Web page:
The Massachusetts chapter of the Northeast Organic Farming Association. NOFA/Mass welcomes everyone who cares about food, where it comes from and how it’s grown

Growing Organically Since 1982

Food Access

NOFA/Mass supports organic agriculture in all areas of the state - suburban and urban as well as rural. We promote the personal, political and economic changes needed to make organic farming opportunities and healthy food universally accessible in our state. NOFA/Mass is committed to a socially just food system. For us, this means a food system in which access to healthy, local, organically grown food is available to all, access to land for food production is broadly available, and the knowledge to prepare whole, fresh foods is likewise shared by all.

NOFA/Mass invites input, commitment, talent and ideas from the members and non-members alike toward furthering these goals.

Special Initiatives Directed Toward Underrepresented Communities

NOFA/Mass seeks partnerships with organizations involved in farming and food security that are also working to promote an equitable food system. What NOFA/Mass can most effectively bring to the table is our ever growing and changing expertise regarding organic farming and gardening systems, with a special focus on soil fertility and the inherent improved food quality that it brings. 

Gardening the Community and NOFA/Mass

Gardening the Community (GTC) is Springfield’s youth urban agriculture project, and is clearly not a “baby” anymore.  In 2002, “GTC” was born when, with NOFA/Mass support, beloved member Betsy Corner teamed up with Springfield resident, Ruby Maddox, to begin a youth garden outside of the Elias Brookings School. Now, 13 years later, Gardening the Community youth and staff manage 5 significant gardening sites and consult on additional ones, grow thousands of pounds of vegetables each year for youth and residents and market, run one of only two CSA programs in the city, and provide a strong voice for expanded urban agriculture in Springfield, MA.

In the past 30+ years, NOFA/Mass has initiated many programs to increase availability and production of healthful, organic food among disadvantaged populations including prison garden projects, youth gardening initiatives, and discounted farm share programs for low-income families.  The reason is simple: NOFA/Mass sees the availability of local, nutrient rich organic food as central to the health of the general population and the equitability of access to this food as central to its organizational mission. Recently, we’ve moved into a niche for expanding food access which fits perfectly with our skill set and mission.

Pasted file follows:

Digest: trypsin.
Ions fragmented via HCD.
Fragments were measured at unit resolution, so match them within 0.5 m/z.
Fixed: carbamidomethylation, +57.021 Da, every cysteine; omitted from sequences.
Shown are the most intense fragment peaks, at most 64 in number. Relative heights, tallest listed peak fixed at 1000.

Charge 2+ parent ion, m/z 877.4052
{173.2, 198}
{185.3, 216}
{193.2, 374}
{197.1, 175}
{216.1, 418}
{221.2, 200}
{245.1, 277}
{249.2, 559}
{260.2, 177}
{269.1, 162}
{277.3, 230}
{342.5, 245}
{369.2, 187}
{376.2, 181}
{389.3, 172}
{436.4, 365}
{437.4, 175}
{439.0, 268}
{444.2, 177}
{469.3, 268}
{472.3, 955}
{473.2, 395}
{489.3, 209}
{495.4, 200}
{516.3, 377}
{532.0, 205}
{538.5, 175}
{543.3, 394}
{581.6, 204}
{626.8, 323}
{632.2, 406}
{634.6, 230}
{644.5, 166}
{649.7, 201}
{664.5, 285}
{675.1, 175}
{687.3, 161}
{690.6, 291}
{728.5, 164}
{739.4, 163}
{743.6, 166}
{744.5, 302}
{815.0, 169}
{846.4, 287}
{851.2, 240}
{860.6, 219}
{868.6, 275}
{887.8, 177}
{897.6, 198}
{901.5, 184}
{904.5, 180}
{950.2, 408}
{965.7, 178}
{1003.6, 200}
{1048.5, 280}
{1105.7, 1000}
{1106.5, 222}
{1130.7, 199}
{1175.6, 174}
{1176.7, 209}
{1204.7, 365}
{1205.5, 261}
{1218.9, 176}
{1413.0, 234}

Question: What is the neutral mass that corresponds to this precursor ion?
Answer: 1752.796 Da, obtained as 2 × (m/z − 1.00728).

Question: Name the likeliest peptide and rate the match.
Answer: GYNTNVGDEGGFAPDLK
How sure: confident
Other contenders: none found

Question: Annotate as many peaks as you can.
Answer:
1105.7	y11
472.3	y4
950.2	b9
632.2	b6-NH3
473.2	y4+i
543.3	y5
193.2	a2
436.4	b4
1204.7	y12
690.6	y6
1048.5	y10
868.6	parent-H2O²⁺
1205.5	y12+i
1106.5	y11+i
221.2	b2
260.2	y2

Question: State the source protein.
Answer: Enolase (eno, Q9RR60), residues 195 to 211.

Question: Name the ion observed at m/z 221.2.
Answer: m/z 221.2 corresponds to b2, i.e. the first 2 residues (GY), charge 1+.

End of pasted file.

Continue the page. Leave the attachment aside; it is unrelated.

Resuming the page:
In the spring of 2014, supported by The Harry Chapin Foundation, the Massachusetts Department of Agriculture, and Project Bread, NOFA/Mass began a soil improvement and agricultural training project with our old friend, GTC.  Like many urban gardening projects, Gardening the Community is located in a designated food desert and strongly focuses on food justice, youth empowerment, and neighborhood revitalization.  Despite success in so many realms, GTC – with a staff of solidly connected community residents, not trained farmers - recognized the need for building agricultural capacity in order to more effectively provide youth and the neighborhood residents with healthy organic food.  To reach this goal, GTC and NOFA/Mass collaborated with Project Bread to work toward two main goals: 1) building the health and nutrient content of GTC’s soil; 2) improving GTC’s basic agricultural skills, systems and efficiencies.  After a full year of mentorship, training, soil testing and amending, production on the garden sites has increased by 44% and the sales of that produce has gone up 60%.  Inspired by these results and a desire to ensure full integration of all lessons and systems into their operation, NOFA/Mass and GTC entered into a second season of collaborative work.

NOFA/Mass began this intensive educational relationship with GTC to provide more organic food to the residents of Springfield. But, the program is also intended to provide a longstanding model for increased production and impact in towns and cities in Massachusetts.  Toussaint Paskins Youth Director of Gardening the Community says, “With the establishing of backyard farms, community gardens plots and CSA’s, farmers are being born and are seeking to make a profit for the vegetables grown,” and he pauses, “the great question is how do we, the urban farmers, produce veggies in the small places we exist in.”  NOFA/Mass is poised to provide some basic assistance in soil health and farming skills to enable healthful food production to become a reality.   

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